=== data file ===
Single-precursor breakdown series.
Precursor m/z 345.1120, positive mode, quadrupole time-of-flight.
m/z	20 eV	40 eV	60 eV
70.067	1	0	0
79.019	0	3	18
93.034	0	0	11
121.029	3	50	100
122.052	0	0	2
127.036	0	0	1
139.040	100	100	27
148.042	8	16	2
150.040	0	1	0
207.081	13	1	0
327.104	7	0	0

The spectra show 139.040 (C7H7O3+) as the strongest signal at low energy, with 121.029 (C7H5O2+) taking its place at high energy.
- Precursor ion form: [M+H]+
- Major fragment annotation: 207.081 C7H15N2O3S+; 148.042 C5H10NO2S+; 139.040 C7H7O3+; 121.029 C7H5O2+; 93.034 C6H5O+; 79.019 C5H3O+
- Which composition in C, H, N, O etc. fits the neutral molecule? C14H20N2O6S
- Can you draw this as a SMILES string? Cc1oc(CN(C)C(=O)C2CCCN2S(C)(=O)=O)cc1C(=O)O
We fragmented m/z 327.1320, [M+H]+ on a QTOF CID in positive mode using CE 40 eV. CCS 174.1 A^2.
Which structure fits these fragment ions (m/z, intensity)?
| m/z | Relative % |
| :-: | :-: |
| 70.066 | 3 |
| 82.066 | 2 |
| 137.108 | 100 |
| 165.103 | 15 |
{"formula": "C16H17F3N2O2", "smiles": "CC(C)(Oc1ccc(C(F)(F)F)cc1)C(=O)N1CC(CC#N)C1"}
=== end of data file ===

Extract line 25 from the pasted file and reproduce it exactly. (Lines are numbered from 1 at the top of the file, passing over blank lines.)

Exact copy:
| 82.066 | 2 |